vocabulary used within a lecture can be very technical and
specialized, yet the speaking style can be very
spontaneous.” [1]
If the reader thinks back to a recent conference
presentation or lecture, especially on a technical subject,
s/he will recognize the unique vocabularies and speech
patterns that are often used. This starting and stopping,
changing of topic mid-sentence, and dynamic nature of the
International Workshop on Technology for Education (T4E), Aug 4-6, 2009, Bangalore
978-1-4244-5505-8/09/$25.00 © 2009 IEEE
MEDIA-LINKED TRANSCRIPTS
Developing media-linked transcripts is the key first
step to facilitate improved search and discovery of
academic lectures. Once the media is linked with a text
transcript, we are able to envision and will ultimately
implement tools and techniques to improve the richness of
interaction with the media for teaching and learning.
6
Figure 1. Spoken Lecture Browser
speech process is challenging on which to perform speech
recognition.
The technologies developed through Jim Glass’
research have lead to solutions designed to process audio
from lecture-style materials to automatically generate a
transcript linked with the original media files.
Their ongoing research interests are to:
 “help create a corpus of spoken lecture material for
the research community, and
 analyze this corpus to better understand the
linguistic characteristics of spoken lectures.” [1]
the video. The transcript is fully linked to the video,
selecting a word in the transcript will jump to the exact
point in the video where that word is said.
C. Workflow: How does it work?
The process for creating media-linked transcripts takes
as inputs the lecture media, a domain model containing
words likely to be used in the lecture, and a speaker model
selected to most closely match the speaker(s) in the lecture.
The output from the speech processor is an XML file
containing the words spoken and their time codes. The
time-coded transcripts and lecture media are brought back
together and are viewable through a rich media browser.
Fig 2. Describes the workflow to create media-linked
transcripts. The speech processor only requires audio—so
audio is ripped from input video Important elements
include the use of a collection of texts, such as lecture
notes, slide presentations, reference papers and articles,
that are processed to extract all key words and phrases to
form a domain model. The creation of individual speaker
models (such as from faculty teaching term-long courses
with 20-50 hours of lecture) can dramatically increase the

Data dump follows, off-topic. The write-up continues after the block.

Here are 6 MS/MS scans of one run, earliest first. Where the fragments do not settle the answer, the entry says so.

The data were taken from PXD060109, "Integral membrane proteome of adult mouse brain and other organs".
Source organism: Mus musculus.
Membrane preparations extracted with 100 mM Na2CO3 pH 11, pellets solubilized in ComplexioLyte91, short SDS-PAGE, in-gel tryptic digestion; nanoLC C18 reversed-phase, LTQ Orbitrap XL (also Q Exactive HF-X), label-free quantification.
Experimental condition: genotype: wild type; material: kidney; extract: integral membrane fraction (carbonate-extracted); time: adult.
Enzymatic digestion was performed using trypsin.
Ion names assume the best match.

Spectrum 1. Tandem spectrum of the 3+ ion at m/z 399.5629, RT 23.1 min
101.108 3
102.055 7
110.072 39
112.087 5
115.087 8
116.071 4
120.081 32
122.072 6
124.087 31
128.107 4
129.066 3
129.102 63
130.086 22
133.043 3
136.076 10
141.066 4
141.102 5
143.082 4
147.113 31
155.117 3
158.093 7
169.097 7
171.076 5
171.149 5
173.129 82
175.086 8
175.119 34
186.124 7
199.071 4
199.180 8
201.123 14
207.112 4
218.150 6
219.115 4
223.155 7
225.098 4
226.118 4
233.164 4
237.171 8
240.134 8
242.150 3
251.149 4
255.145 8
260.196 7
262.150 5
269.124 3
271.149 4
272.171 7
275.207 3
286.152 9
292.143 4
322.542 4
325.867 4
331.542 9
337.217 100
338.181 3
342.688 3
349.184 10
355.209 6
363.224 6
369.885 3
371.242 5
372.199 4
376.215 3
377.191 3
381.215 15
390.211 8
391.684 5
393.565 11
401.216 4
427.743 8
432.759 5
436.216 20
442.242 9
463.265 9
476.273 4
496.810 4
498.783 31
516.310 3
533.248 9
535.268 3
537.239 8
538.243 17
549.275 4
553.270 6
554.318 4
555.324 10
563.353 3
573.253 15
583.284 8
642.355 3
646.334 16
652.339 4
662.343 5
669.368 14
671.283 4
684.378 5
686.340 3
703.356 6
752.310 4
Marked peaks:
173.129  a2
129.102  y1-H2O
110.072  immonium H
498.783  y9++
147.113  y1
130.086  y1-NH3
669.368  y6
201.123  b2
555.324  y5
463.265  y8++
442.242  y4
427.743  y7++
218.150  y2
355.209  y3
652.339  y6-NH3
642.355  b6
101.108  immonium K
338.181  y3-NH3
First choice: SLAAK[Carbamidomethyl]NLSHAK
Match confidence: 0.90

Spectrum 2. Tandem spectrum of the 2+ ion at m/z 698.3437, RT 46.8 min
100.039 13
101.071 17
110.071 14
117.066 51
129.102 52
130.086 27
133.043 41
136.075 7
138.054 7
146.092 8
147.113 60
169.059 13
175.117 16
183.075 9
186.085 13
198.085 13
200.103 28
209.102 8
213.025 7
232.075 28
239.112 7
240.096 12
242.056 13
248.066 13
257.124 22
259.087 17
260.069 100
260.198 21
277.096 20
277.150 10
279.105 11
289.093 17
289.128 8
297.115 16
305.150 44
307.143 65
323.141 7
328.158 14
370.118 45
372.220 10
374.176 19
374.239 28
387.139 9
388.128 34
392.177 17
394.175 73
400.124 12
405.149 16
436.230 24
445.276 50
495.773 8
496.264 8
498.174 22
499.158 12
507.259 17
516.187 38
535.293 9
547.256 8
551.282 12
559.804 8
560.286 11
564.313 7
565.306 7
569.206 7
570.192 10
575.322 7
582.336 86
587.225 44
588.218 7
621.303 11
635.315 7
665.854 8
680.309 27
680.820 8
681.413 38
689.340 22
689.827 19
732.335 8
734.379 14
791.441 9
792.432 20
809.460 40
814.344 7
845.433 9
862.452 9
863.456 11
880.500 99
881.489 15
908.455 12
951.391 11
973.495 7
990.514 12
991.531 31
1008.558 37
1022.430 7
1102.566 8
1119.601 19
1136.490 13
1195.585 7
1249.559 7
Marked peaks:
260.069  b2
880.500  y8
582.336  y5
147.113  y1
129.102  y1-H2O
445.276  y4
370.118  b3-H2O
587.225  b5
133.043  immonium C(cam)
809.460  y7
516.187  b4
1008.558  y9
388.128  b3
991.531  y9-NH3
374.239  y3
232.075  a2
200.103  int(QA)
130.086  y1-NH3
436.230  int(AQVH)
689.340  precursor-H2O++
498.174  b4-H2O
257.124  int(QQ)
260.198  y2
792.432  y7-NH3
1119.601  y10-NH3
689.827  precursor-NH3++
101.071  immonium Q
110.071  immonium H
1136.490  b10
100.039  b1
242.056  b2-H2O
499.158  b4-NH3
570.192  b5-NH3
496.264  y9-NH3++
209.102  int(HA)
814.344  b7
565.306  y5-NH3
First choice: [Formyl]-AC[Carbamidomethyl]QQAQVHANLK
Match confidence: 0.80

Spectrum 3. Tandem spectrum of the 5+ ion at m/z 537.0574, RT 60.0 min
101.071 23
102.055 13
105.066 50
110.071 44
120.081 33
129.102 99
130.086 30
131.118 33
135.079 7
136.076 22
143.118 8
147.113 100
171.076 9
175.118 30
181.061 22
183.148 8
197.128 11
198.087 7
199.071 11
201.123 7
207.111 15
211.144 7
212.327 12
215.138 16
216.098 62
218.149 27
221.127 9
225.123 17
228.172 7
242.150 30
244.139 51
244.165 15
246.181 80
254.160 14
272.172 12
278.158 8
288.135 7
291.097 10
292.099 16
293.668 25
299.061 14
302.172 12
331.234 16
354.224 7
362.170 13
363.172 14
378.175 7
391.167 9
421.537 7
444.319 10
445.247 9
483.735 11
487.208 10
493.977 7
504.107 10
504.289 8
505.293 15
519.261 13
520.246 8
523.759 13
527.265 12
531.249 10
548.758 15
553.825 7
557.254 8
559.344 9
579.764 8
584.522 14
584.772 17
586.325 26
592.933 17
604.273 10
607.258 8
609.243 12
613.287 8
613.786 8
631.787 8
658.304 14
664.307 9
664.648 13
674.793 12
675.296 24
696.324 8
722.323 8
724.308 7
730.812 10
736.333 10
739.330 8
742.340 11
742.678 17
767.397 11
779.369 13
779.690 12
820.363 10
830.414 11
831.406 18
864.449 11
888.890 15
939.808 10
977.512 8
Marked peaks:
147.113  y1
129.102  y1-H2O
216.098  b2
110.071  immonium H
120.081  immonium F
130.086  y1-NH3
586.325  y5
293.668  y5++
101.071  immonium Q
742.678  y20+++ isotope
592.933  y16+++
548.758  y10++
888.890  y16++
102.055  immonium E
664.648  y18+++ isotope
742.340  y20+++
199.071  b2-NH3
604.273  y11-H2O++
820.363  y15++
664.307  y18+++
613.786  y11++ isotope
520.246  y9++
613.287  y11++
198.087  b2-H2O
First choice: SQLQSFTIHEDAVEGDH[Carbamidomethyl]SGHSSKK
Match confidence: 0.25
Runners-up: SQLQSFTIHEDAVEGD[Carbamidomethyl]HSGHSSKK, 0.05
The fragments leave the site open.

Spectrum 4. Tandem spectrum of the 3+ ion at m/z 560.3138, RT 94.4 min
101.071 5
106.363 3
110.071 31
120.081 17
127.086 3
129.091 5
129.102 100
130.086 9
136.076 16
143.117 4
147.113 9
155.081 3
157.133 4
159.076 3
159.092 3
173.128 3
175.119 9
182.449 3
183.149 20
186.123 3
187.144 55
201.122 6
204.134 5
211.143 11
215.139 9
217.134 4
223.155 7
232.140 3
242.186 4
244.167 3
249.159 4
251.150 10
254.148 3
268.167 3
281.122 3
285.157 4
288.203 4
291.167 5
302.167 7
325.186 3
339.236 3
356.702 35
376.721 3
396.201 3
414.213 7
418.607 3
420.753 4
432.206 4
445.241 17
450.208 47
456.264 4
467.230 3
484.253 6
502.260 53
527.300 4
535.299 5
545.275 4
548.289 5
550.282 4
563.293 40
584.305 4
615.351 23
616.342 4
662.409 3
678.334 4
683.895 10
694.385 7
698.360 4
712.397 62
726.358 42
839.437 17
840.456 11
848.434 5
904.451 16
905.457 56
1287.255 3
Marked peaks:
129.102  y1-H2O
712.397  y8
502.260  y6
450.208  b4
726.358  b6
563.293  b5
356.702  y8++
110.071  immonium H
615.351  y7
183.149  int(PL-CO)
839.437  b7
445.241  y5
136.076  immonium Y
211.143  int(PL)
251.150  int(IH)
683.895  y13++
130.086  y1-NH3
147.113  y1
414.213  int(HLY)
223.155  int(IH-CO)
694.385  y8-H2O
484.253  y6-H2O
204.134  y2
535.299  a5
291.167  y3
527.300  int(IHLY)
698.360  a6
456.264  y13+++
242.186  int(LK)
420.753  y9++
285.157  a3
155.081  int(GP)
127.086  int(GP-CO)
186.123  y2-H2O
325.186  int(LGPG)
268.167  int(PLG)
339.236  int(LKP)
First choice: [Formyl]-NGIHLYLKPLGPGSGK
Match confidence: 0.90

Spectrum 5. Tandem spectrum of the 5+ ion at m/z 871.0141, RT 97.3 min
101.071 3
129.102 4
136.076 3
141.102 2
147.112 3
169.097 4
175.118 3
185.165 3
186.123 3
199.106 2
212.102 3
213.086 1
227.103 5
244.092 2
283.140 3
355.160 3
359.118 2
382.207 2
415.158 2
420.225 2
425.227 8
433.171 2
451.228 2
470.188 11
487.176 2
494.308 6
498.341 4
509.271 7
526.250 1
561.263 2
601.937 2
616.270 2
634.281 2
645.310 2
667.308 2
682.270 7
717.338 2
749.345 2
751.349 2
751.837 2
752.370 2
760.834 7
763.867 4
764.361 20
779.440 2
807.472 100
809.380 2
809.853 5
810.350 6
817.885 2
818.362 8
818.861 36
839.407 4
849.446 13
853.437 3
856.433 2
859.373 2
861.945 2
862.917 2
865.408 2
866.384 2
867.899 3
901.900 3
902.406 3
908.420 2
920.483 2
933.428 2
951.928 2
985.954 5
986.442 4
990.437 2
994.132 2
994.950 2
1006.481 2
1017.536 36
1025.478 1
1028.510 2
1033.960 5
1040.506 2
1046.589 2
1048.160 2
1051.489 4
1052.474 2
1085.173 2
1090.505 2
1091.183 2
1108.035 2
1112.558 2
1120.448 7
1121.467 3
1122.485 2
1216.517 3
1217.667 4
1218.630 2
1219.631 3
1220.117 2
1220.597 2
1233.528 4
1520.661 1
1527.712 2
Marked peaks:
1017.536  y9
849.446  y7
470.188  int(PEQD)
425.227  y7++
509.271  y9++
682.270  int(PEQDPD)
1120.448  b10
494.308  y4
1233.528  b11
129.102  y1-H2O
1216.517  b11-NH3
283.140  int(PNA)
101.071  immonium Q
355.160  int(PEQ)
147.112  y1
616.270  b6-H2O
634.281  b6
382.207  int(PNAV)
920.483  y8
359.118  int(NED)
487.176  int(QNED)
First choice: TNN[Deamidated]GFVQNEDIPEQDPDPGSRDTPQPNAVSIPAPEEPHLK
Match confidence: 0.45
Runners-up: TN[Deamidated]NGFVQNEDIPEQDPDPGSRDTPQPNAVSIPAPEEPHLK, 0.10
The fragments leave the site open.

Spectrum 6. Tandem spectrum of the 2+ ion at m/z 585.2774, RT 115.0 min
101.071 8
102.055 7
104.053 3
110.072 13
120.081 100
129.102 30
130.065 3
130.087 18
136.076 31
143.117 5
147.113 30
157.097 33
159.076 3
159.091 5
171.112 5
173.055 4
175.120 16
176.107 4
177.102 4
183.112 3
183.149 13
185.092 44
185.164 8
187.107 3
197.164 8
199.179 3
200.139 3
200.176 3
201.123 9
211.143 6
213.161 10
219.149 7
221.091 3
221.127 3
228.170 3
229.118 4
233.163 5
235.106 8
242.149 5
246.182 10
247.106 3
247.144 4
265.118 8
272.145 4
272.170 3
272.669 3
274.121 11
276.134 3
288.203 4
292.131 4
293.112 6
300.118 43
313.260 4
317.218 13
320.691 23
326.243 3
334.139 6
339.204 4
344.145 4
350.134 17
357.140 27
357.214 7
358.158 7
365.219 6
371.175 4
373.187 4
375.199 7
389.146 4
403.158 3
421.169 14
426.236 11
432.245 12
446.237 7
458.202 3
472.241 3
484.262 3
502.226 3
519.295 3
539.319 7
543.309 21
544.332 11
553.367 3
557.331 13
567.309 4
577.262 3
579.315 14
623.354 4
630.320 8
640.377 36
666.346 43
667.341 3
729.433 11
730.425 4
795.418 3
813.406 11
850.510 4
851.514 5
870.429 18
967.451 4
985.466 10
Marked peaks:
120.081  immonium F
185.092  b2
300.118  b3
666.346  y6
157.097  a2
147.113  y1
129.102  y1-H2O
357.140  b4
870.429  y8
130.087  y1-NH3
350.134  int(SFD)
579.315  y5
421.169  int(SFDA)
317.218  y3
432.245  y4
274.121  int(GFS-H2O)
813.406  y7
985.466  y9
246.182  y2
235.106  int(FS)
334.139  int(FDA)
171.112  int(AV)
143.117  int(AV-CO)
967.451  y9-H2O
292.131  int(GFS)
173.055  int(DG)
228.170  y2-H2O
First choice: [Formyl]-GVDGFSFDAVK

accuracy of the recognizer and therefore transcription
accuracy (from 50% with domain models alone, up to 80%
with domain models and speaker models).
B. Today: The Spoken Lecture Browser
Jim Glass and his team, with support from the iCampus
MIT/Microsoft Alliance for educational technology,
developed a speech processor and a browser interface as an
initial implementation. The Spoken Lecture browser can
be viewed on the Web at: web.sls.csail.mit.edu/lectures.
As seen in Fig. 1, the browser consists of a search box, on
the left side a results list including semantic snippets of
text with the search terms, and on the right side the video
and a full copy of the transcript. The user can navigate
within a video to the semantic segments in the left hand
side of the interface. Once the video is playing, a
“bouncing ball” underlines the text as the words are said in
International Workshop on Technology for Education (T4E), Aug 4-6, 2009, Bangalore
7
Figure 2. Workflow to Create Media-Linked Transcripts
In addition, multiple passes in speech processing,
including even a single complete hand-transcript, and other
techniques can improve accuracy to the mid-80% range.
Research has shown that search and retrieval can result in
as high as 90% accuracy ----users typically search for
unique and domain-specific words and the speech
processing is well suited for these uses. [1, 2]
The speech processing is designed as a multithreaded
to process audio file segments in parallel. The current
research implementation uses a small cluster of 40 Linux
machines and is capable of processing an hour of video in
approximately 8 minutes.
III.
B. Post-process Media
As currently implemented, the speech processing is
performed as a post-process step on collections of existing
media. The Spoken Lecture Browser includes medialinked transcripts for 300-500 hours of video, primarily
from MIT OpenCourseWare class lectures and MIT World
special lectures and presentations.
IV.
CURRENT AND FUTURE WORK
In this section we provide a brief description of the
current and anticipated future work for the SpokenMedia
project. As the project develops, we plan on using the
SpokenMedia website at oeit.mit.edu/spokenmedia/ as the
entry point for the community and on-going development.
Recent discussions with academic technologists and
faculty have helped us identify future directions. [3, 4]
CREATING MEDIA-LINKED TRANSCRIPTS
There are two methods that can be used to create the
media-linked transcripts: processing existing digital video
of lectures, and processing media “on the fly” during a
production process.